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Talking with Seniors About Assisted Living


Children and their parents tend to have many difficult conversations. There’s the talk about the birds and the bees, for one, and with teenage children or even adult children, there are discussions on setting rules and respecting boundaries. In all of these instances, the parents are the ones who have the authority and who are in charge. They care financially and even physically for their children.

Later on, the roles are somewhat reversed. Parents may no longer be capable of caring for themselves; like children or teenagers, they may think they are capable of much more than they actually are. Whether you are the adult child of a senior citizen, another family member or a friend, having conversations about assisted living can be challenging. Here are some approaches.

Start Early

It’s easy to put things off until they become big problems. However, it’s great to start assisted living talks early, even if senior citizens are still capable of caring for themselves. A mention on your part during family dinner such as, “I heard today that Mr. Jones is going into a home. He hated leaving his house, but it was hard for his kids to care for him,” could stick in your parents’ minds. Hopefully, it would lead them to add their input.

Starting proactively means that discussions on assisted living are ongoing and less emotionally charged. Seniors are empowered and have more say in where they might go. Transitions can be much easier.

Strike a Bargain

Often, seniors become stubborn and order you to stop all talks about assisted living. In such cases, continuing on probably does more harm than it helps. Instead, strike a bargain. You could say, “I understand why you don’t want me to mention this anymore. So how about this? We stop by three places tomorrow, and I’ll shut up after that. Promise.”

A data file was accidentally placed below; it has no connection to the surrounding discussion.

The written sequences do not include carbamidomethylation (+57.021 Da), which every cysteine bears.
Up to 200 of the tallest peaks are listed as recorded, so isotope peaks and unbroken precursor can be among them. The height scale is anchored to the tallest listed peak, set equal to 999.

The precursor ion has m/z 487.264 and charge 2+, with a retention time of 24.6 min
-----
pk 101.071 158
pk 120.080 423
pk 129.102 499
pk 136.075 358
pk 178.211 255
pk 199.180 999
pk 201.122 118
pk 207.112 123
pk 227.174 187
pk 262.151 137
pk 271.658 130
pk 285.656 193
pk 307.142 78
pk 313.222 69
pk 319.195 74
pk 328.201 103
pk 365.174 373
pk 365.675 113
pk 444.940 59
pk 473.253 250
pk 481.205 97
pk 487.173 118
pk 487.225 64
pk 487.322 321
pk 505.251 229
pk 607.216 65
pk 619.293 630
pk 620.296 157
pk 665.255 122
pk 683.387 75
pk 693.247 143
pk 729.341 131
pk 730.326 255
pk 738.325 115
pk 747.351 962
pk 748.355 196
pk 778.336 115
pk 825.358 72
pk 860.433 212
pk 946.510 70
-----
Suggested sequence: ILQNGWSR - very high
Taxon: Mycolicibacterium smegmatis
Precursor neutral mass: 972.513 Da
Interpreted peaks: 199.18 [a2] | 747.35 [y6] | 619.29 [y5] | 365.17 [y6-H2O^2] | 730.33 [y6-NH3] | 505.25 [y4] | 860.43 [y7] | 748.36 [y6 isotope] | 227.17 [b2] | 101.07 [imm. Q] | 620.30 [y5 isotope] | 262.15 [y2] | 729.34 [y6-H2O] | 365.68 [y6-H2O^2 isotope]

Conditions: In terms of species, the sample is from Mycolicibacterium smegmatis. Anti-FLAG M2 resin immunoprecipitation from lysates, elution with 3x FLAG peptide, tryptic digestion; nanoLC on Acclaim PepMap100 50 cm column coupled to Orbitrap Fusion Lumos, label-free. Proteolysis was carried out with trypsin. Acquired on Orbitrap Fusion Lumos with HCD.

This tactic is best used when a senior is in need of help; it is less effective on a parent who is still independent and active.

Practice Understanding

  • “I’ll never see you.”
  • “These places are weird.”
  • “I’ll be bored.”

The above three are just a few common complaints that seniors make about assisted living. Express that you understand their concerns rather than dismissing them out of hand with comments such as, “I’ll visit,” or “You’ll adjust. That’s life.”

You could say, “It won’t be home, that’s for sure. But it’ll mean so much to me knowing you are safe, and we’ll find a place you feel comfortable in.”

Give Other Options

No one likes feeling restricted or trapped. So when you bring up assisted living, list other options. In-home caretakers are one possibility, as are phrases such as, “retirement-style living” and “community living.”

In the best-case scenarios, the seniors in your life will realize on their own that they need help. They may even start such discussions while they are in good shape. In many cases, though, you’ll need to open these types of talks and practice a lot of understanding and patience.